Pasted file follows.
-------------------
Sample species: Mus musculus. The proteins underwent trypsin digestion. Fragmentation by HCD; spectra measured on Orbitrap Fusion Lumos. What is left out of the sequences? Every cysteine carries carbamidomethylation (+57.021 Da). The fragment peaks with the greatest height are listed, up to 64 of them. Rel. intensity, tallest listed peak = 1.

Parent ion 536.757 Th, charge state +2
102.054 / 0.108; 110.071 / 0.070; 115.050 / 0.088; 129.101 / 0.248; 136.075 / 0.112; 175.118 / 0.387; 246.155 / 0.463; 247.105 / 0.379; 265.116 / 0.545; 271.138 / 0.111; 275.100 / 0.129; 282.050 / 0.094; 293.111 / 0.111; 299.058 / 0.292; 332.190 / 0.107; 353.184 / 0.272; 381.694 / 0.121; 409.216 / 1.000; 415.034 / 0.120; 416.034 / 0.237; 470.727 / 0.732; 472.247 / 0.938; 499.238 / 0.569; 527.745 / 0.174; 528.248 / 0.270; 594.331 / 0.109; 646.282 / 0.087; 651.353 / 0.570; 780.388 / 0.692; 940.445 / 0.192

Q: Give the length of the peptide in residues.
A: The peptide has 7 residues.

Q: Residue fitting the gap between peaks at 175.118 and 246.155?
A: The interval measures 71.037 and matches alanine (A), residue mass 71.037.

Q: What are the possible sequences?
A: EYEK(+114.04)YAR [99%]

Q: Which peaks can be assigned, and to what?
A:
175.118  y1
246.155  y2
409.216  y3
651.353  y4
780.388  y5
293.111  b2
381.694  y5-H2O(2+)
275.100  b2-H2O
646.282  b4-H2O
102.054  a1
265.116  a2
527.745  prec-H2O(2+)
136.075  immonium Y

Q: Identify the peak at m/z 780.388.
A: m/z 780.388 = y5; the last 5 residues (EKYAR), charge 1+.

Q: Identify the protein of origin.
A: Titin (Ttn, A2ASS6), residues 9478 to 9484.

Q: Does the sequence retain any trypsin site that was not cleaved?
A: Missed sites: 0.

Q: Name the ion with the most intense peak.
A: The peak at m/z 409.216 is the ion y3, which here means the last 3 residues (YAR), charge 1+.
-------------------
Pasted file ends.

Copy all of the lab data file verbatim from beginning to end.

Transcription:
Sample species: Mus musculus. The proteins underwent trypsin digestion. Fragmentation by HCD; spectra measured on Orbitrap Fusion Lumos. What is left out of the sequences? Every cysteine carries carbamidomethylation (+57.021 Da). The fragment peaks with the greatest height are listed, up to 64 of them. Rel. intensity, tallest listed peak = 1.

Parent ion 536.757 Th, charge state +2
102.054 / 0.108; 110.071 / 0.070; 115.050 / 0.088; 129.101 / 0.248; 136.075 / 0.112; 175.118 / 0.387; 246.155 / 0.463; 247.105 / 0.379; 265.116 / 0.545; 271.138 / 0.111; 275.100 / 0.129; 282.050 / 0.094; 293.111 / 0.111; 299.058 / 0.292; 332.190 / 0.107; 353.184 / 0.272; 381.694 / 0.121; 409.216 / 1.000; 415.034 / 0.120; 416.034 / 0.237; 470.727 / 0.732; 472.247 / 0.938; 499.238 / 0.569; 527.745 / 0.174; 528.248 / 0.270; 594.331 / 0.109; 646.282 / 0.087; 651.353 / 0.570; 780.388 / 0.692; 940.445 / 0.192

Q: Give the length of the peptide in residues.
A: The peptide has 7 residues.

Q: Residue fitting the gap between peaks at 175.118 and 246.155?
A: The interval measures 71.037 and matches alanine (A), residue mass 71.037.

Q: What are the possible sequences?
A: EYEK(+114.04)YAR [99%]

Q: Which peaks can be assigned, and to what?
A:
175.118  y1
246.155  y2
409.216  y3
651.353  y4
780.388  y5
293.111  b2
381.694  y5-H2O(2+)
275.100  b2-H2O
646.282  b4-H2O
102.054  a1
265.116  a2
527.745  prec-H2O(2+)
136.075  immonium Y

Q: Identify the peak at m/z 780.388.
A: m/z 780.388 = y5; the last 5 residues (EKYAR), charge 1+.

Q: Identify the protein of origin.
A: Titin (Ttn, A2ASS6), residues 9478 to 9484.

Q: Does the sequence retain any trypsin site that was not cleaved?
A: Missed sites: 0.

Q: Name the ion with the most intense peak.
A: The peak at m/z 409.216 is the ion y3, which here means the last 3 residues (YAR), charge 1+.